The Electric Dylan controversy

Bob Dylan's 1963 and 1964 performances solo and with Baez had made him popular with the Newport crowd, but on July 25, 1965 festival headliner Dylan was booed by some fans when he played with backing band The Paul Butterfield Blues Band.

It is usually said that the reason for the hostile reception by a small number of fans was Dylan's "abandoning of the folk orthodoxy, or poor sound quality on the night (or a combination of the two). The controversy regarding the reaction of the audience at this event is often overplayed, as it was not the general reaction of the audience, but rather that of a small number of folk "purists", including Pete Seeger. The reaction of "the crowd" to Dylan's performance, certainly from eyewitness accounts, was generally quite enthusiastic. This performance, Dylan's first live "plugged-in" set of his professional career, marked the shift in his artistic direction from folk to rock, and had wider implications for both genres. The performance marked the first time Dylan performed "Like a Rolling Stone" in public.[10]

Despite the musical transition, Dylan's growing status within the larger counterculture ensured that his place in the expanding movement would remain secure.[11]

Johnny Cash Introduces Kris Kristofferson

In 1969, the Johnny Cash troupe was to perform on opening night of the festival. Cash had recently become aware of Kris Kristofferson, a young, relatively unknown country singer-songwriter, and convinced George Wein to allow Kristofferson to join him onstage. Kristofferson's performance of "Me and Bobby McGee" and other songs gave him a launch into his legendary musical career.[12]

Michelle Shocked V-J Day Protest

The Newport Folk Festival has, throughout various points in its history, remained connected to protest movements. In the 60's the festival played a substantial part in the civil rights movement. In the early 80's the Newport Folk Festival was one of the first festivals to serve as a platform for climate change protest.[13]

In the 1990s, playing on Victory Day (originally "Victory over Japan Day" or "V-J Day") folk musician Michelle Shocked asked the entire audience to lie down because "she wanted to see what it looked like when people had been destroyed by bombs".[14] This was relevant to the locale of the festival as Rhode Island is the only US state which still officially celebrates the holiday, and the Naval War College is also in Newport, a mere few miles from the Fort Adams State Park where the festival is held.

Return of Bob Dylan

In 2002, Bob Dylan returned to the Newport Folk Festival for the first time since his shocking performance in 1965, in which he went electric. The '65 appearance at the Folk Festival was a turning point in his career, a distancing of himself from his acoustic folk music to his more blues-based electric music.

Despite wide speculation that Dylan would once again attempt to "shock" the audience at Newport, Dylan performed a straightforward set, with little surprises. The performance was reviewed favorably and provided a much needed economic boost to the festival. [15]

Pixies Go Acoustic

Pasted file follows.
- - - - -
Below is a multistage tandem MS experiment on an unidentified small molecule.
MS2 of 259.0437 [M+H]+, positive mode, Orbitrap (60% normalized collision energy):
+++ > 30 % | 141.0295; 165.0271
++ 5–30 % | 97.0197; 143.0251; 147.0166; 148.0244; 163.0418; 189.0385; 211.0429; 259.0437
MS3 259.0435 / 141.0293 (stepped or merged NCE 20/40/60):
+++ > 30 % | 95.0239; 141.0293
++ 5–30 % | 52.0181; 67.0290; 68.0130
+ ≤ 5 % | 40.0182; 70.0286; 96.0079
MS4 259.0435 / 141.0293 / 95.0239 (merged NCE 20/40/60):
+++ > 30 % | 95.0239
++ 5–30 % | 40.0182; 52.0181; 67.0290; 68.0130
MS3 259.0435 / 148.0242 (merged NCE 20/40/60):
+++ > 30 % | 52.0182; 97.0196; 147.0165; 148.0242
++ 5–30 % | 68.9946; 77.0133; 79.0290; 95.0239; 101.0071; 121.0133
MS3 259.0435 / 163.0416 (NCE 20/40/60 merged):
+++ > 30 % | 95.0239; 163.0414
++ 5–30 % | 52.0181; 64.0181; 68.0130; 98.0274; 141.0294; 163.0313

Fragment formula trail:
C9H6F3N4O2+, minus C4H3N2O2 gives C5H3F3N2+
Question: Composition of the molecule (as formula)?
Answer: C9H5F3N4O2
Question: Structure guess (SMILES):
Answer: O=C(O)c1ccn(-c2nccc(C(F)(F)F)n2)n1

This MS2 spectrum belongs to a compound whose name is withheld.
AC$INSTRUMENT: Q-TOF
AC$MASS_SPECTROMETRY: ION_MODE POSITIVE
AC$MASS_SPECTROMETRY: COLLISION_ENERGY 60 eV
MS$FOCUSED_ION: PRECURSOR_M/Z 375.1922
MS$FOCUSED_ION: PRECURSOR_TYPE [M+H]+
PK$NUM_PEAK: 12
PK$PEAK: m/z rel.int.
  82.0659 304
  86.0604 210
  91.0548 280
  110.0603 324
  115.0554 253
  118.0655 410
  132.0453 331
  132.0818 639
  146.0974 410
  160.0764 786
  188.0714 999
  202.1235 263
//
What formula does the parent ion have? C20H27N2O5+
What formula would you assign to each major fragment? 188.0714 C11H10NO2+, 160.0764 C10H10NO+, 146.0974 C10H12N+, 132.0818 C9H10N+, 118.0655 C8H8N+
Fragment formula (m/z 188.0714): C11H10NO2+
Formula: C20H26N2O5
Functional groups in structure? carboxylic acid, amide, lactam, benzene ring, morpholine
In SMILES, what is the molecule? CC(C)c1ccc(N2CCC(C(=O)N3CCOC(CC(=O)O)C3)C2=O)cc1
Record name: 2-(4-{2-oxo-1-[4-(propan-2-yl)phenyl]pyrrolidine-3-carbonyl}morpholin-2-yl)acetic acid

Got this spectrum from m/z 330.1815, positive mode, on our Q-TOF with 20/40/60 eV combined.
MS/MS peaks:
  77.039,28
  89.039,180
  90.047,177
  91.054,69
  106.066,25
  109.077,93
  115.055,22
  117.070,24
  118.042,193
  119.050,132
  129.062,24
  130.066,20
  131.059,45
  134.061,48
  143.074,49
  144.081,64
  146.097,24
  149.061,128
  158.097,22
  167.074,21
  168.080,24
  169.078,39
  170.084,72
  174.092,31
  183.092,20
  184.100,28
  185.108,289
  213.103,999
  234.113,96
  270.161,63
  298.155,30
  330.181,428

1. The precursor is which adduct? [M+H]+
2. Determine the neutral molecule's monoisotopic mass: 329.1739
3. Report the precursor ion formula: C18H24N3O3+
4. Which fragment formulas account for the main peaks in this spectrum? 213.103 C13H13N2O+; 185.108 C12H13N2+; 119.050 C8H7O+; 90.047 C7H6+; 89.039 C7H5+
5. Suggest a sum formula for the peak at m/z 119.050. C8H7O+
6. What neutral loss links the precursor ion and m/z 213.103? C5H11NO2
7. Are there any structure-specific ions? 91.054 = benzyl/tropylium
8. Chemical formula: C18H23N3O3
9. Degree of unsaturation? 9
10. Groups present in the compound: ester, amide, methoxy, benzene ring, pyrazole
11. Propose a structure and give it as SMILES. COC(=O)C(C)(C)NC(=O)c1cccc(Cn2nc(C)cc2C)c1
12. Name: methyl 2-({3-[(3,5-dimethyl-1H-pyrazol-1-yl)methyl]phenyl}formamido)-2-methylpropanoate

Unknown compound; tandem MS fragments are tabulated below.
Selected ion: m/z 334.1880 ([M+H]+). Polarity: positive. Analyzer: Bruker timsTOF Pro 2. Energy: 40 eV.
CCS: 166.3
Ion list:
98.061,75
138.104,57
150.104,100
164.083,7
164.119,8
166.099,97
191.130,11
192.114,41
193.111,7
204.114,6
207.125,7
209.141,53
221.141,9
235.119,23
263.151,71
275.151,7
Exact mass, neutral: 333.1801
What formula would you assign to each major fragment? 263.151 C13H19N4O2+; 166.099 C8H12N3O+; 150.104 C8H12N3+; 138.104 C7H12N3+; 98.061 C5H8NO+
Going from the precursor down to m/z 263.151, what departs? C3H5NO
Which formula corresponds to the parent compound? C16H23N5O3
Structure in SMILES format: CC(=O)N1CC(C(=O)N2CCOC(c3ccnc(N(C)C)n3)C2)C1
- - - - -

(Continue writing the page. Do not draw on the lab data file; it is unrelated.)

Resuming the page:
Initially spanning the late eighties and early nineties, The Pixies are often credited for creating a blueprint for alternative rock that was followed and embellished upon by numerous contemporary indie/rock artists. After separating in 1994, the group reunited in 2004 and in 2005, performed, for the first time, a completely acoustic performance at the Newport Folk Festival. The set was deemed "Pixies Go Acoustic" as a play on words in reference to Bob Dylan going electric at the Newport Folk Festival is 1965.[16]

The performance was recorded and turned into a feature film directed by Michael B Borofsky, titled Pixies: Acoustic: Live in Newport.

Establishment of Foundation

The Newport Folk Festival has existed in various forms since its creation; founded as a not-for-profit, the festival became a for-profit in the mid-eighties. However, in 2011, the festival announced it would return to its non-profit status under the umbrella of the Newport Festivals Foundation. The Foundation not only strived to sustain the Newport Folk and Newport Jazz Festival, but also expand the impact of its Festivals through educational initiatives that celebrate innovation while preserving the deep traditions inherent in Jazz and Folk music.[17]

Turning Point/50th Celebration

In 2008, Executive Producer, George Wein hired Jay Sweet as an associate of the festival. At the time, the folk festival was struggling financially and with Sweet's recommendations, the 2008 line-up varied drastically from previous years. Rock band the Black Crowes and Trey Anastasio, frontman of Phish, headlined and other artists on the bill included Stephen Marley and Damian Marley, sons of reggae icon Bob Marley. The Festival was well attended and received favorable press, despite folk purists questioning the modernization of the festival. [18] Sweet continued his unconventional and somewhat controversial style of booking artists that challenged the conservative definitions of folk music. With 2009 being the 50th anniversary of the festival, Sweet used the opportunity to book both modern and traditional folk acts; symbolizing the past and current styles of folk music. The success of the 2009 festival marked a turning point in the festival's history. In 2011 the two day festival sold out Saturday and in 2012 the festival sold out both days. In 2013 the festival expanded to three days and sold out both Saturday and Sunday. In 2014 the festival sold out all three days months in advance. The festival has sold out every year since.[19]

65 Revisited

In commemoration of the 50th anniversary of Bob Dylan going electric at Newport, the Festival scheduled a program titled 65 Revisited on the final night of the 2015 festival. The program's details and performers were kept secret prior to the performance - prompting various rumors including the return of Bob Dylan.[20]